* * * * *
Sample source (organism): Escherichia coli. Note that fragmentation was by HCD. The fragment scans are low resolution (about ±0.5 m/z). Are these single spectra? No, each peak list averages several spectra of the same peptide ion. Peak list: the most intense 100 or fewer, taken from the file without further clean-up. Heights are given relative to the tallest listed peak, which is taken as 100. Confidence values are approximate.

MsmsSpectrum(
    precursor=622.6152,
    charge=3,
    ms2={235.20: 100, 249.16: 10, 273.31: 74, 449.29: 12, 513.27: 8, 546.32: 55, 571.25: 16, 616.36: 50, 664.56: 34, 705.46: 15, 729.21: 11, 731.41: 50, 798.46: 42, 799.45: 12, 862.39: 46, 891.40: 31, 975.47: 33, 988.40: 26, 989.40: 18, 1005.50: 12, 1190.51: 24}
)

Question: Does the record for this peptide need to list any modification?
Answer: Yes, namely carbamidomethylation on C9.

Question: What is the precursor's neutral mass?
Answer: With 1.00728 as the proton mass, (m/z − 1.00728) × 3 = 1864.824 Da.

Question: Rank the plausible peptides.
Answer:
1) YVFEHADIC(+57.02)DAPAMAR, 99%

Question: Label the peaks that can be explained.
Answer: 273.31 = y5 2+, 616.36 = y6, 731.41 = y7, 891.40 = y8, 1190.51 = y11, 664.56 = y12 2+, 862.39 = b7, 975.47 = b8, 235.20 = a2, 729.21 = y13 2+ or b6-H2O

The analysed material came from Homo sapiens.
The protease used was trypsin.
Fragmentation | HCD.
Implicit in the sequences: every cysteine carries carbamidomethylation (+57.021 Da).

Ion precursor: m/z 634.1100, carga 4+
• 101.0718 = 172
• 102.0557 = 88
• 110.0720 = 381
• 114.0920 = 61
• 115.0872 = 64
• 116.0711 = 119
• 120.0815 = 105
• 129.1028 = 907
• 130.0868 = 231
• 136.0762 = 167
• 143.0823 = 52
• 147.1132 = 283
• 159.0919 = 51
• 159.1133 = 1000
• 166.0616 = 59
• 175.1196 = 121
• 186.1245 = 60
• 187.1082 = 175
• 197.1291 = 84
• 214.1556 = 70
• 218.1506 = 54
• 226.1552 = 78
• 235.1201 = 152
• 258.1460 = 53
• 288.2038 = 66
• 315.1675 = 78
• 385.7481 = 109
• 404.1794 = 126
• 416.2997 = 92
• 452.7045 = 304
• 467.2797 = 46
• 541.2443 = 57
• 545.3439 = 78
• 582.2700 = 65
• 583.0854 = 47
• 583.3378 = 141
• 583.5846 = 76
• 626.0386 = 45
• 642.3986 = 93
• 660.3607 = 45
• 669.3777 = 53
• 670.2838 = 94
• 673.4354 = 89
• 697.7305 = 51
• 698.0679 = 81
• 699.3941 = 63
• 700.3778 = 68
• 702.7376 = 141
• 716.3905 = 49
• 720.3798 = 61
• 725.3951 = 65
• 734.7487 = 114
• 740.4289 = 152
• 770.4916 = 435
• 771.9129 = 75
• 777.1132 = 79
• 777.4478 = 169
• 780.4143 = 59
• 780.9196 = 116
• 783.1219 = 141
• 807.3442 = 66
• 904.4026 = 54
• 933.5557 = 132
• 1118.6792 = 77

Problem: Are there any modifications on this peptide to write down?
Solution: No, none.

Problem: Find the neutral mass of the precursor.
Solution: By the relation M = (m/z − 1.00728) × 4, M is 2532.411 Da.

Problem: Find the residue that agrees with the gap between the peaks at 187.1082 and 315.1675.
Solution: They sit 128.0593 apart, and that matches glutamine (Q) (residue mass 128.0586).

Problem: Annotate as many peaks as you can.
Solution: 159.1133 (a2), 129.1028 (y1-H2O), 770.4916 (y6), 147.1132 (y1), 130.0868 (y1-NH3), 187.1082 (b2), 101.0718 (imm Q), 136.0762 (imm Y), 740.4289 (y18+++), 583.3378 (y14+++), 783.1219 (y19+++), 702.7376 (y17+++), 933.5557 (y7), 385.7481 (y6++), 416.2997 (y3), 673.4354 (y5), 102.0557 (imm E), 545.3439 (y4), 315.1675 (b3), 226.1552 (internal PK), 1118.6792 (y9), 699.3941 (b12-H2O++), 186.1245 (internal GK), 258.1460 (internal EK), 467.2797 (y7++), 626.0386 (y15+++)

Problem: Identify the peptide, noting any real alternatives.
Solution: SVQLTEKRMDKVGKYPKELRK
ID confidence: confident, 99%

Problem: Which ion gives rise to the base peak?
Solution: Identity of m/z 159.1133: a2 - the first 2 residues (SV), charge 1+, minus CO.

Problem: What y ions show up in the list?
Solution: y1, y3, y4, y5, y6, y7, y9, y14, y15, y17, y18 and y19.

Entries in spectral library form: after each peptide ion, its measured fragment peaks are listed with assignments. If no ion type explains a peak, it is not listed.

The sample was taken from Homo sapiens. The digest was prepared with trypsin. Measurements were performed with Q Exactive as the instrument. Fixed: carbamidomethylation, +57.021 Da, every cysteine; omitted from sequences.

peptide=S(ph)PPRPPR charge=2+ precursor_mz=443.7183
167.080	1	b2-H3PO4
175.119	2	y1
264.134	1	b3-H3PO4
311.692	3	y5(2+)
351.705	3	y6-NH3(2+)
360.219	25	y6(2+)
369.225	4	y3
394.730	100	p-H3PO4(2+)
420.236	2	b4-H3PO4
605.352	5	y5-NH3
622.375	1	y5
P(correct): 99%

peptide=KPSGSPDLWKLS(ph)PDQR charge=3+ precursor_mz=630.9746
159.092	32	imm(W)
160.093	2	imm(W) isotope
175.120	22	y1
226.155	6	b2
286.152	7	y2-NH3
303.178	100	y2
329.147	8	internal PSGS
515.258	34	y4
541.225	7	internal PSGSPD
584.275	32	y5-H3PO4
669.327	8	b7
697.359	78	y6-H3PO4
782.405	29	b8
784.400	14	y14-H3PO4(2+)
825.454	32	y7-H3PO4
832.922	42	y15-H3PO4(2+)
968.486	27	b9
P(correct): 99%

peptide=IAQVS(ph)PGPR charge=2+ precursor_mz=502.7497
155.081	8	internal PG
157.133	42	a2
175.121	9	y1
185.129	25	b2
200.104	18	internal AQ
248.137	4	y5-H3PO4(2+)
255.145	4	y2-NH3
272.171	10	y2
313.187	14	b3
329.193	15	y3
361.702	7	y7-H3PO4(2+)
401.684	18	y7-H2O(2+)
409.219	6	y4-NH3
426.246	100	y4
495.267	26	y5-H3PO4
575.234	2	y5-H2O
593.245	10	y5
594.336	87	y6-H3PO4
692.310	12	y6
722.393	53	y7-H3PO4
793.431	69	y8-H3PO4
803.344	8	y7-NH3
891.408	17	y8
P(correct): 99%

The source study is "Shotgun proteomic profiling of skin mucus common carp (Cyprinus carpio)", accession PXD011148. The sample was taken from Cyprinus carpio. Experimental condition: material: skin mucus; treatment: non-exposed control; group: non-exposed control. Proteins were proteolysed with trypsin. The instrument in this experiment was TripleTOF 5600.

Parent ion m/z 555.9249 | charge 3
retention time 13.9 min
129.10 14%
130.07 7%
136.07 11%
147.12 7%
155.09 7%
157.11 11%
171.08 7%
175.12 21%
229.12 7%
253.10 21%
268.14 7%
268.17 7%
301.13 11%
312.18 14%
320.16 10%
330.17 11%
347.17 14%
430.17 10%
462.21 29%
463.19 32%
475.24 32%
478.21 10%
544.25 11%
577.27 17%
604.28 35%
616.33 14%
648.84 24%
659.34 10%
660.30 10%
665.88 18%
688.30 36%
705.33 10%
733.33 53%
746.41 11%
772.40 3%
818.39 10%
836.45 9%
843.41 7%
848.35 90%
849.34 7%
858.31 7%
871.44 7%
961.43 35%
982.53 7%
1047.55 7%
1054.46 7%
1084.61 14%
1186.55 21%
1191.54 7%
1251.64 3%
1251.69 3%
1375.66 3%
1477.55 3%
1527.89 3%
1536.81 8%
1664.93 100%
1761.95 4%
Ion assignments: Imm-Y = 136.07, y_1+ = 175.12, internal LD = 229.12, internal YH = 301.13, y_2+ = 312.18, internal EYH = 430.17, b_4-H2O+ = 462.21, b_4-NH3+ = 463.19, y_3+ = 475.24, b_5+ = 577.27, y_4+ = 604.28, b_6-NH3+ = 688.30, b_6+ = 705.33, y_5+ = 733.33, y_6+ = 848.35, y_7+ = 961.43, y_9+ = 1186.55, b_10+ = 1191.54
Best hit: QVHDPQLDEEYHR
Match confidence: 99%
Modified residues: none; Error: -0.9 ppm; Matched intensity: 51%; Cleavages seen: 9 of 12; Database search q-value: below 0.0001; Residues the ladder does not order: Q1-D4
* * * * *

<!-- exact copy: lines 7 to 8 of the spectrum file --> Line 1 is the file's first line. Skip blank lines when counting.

Question: Does the record for this peptide need to list any modification?
Answer: Yes, namely carbamidomethylation on C9.